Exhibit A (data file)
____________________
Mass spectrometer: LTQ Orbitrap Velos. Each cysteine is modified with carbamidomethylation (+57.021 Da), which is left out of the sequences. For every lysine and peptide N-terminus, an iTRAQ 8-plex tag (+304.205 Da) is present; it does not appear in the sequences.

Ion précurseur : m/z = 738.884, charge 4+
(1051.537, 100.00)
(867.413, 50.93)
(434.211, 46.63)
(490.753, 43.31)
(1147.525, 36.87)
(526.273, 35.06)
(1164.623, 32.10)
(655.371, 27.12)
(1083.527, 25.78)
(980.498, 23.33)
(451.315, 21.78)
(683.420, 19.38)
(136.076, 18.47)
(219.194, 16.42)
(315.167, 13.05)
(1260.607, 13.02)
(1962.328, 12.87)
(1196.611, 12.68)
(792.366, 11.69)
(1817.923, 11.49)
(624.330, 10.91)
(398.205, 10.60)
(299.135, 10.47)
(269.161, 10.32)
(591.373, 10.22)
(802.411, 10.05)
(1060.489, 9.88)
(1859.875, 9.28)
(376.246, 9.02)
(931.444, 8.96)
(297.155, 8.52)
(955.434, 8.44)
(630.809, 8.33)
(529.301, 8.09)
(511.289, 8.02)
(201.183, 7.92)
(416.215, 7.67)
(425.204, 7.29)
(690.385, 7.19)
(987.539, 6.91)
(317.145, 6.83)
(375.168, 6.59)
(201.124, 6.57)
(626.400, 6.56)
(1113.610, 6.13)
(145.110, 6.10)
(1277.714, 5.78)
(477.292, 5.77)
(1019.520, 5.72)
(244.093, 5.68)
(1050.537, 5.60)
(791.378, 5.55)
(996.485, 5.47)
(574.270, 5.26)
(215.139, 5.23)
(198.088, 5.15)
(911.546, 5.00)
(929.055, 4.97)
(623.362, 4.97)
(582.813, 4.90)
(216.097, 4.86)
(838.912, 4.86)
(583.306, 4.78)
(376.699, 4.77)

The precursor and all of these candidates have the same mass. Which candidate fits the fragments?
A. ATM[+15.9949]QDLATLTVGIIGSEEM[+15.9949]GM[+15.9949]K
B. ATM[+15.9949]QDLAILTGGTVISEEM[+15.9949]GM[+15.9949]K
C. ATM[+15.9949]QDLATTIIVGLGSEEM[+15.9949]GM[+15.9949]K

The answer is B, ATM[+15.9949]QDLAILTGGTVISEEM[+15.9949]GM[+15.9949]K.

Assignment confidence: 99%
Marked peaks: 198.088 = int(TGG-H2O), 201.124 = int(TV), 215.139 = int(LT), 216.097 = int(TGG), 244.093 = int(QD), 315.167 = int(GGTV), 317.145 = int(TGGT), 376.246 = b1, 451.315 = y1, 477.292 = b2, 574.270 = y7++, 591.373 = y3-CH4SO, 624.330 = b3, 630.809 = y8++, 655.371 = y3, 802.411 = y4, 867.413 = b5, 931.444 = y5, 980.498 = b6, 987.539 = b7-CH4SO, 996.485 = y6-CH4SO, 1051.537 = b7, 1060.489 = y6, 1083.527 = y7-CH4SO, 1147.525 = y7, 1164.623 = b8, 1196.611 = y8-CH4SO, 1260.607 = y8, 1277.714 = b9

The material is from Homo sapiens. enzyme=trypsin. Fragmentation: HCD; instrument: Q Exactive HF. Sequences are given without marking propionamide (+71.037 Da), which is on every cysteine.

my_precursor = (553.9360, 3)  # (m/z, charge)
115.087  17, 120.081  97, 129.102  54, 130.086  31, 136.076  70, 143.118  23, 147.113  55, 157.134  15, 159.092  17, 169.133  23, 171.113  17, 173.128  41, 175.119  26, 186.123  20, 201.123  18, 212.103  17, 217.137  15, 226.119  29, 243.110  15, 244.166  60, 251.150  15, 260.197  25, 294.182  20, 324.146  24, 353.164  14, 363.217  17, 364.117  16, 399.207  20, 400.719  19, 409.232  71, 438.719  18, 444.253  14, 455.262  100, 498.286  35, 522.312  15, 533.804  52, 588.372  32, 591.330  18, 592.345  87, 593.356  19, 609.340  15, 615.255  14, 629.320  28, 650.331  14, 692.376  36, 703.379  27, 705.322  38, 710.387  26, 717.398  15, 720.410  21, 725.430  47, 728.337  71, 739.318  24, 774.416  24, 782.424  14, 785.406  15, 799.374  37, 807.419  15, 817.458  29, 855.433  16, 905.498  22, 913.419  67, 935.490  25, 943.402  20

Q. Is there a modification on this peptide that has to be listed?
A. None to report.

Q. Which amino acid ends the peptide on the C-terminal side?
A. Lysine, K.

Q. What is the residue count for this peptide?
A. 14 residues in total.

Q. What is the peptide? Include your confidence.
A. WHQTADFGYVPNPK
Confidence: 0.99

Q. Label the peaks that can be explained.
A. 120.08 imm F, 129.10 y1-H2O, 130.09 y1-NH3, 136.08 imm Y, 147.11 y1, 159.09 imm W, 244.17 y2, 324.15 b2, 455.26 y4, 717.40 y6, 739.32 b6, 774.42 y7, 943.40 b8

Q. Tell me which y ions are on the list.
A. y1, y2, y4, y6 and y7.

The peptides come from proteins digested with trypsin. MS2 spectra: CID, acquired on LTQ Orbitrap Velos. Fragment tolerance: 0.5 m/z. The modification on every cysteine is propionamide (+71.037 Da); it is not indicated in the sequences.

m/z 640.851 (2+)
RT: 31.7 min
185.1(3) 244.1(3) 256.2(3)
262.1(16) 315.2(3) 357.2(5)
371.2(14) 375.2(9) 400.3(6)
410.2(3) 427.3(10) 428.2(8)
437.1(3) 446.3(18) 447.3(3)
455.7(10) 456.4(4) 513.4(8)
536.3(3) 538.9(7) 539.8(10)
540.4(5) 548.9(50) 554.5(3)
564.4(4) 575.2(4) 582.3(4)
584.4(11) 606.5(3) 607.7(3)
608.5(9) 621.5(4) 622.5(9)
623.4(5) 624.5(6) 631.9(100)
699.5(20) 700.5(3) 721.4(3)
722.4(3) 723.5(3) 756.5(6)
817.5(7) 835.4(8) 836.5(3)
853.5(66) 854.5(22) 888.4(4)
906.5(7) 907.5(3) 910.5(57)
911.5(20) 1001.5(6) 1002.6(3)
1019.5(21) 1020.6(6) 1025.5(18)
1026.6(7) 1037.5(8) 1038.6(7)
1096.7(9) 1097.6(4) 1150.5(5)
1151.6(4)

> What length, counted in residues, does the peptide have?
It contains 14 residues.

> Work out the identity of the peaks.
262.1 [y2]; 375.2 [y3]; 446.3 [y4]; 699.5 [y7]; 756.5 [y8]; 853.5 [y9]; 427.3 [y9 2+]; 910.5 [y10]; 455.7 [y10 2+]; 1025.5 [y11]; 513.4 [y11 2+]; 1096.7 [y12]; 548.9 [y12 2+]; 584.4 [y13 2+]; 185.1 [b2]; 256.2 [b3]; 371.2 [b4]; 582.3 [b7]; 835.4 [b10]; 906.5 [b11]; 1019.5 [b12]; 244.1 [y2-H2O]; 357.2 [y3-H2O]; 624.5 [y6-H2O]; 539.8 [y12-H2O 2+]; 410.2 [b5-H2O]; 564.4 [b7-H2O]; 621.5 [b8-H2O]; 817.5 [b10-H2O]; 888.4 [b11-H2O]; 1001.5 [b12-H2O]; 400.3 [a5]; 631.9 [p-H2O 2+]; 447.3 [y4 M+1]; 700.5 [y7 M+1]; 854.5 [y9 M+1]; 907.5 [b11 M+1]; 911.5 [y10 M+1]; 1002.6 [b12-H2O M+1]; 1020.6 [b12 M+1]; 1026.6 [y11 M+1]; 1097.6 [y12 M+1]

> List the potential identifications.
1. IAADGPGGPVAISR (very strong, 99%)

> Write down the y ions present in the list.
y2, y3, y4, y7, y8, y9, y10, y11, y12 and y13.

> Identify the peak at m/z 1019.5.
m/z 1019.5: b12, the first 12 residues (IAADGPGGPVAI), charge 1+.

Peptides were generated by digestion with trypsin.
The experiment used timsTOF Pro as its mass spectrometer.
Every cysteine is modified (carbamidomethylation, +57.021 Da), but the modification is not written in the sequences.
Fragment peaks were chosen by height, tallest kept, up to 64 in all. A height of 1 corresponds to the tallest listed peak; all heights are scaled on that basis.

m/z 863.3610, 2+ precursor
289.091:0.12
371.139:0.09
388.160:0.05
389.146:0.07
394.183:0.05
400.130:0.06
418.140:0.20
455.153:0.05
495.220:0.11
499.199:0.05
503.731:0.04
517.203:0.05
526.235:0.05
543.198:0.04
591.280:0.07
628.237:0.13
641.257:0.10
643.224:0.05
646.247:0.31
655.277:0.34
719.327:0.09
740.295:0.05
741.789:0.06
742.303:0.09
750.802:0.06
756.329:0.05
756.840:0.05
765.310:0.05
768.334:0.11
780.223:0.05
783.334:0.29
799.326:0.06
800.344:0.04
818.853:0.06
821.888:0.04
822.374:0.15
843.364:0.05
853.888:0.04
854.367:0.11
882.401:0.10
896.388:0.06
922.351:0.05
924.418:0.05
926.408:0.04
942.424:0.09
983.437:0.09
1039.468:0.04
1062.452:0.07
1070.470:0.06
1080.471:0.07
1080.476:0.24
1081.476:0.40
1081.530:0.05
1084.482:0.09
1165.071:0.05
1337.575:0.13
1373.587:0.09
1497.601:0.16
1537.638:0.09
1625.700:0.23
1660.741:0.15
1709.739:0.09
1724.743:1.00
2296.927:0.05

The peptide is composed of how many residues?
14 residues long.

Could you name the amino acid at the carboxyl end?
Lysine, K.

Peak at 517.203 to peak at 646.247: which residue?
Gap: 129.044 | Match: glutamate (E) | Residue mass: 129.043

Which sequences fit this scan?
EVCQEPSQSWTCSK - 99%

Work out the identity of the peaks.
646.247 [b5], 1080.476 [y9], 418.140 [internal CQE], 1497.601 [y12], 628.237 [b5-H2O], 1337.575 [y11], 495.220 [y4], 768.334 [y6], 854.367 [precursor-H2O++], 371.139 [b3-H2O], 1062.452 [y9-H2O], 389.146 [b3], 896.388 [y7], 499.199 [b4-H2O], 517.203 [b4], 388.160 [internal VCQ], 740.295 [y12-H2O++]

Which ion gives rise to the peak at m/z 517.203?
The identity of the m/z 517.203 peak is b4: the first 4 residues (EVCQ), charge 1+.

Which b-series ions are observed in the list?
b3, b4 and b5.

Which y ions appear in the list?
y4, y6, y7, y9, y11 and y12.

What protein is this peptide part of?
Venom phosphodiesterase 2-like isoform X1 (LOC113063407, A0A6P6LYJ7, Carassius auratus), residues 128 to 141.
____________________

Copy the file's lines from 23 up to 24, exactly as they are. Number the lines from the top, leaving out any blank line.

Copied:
(624.330, 10.91)
(398.205, 10.60)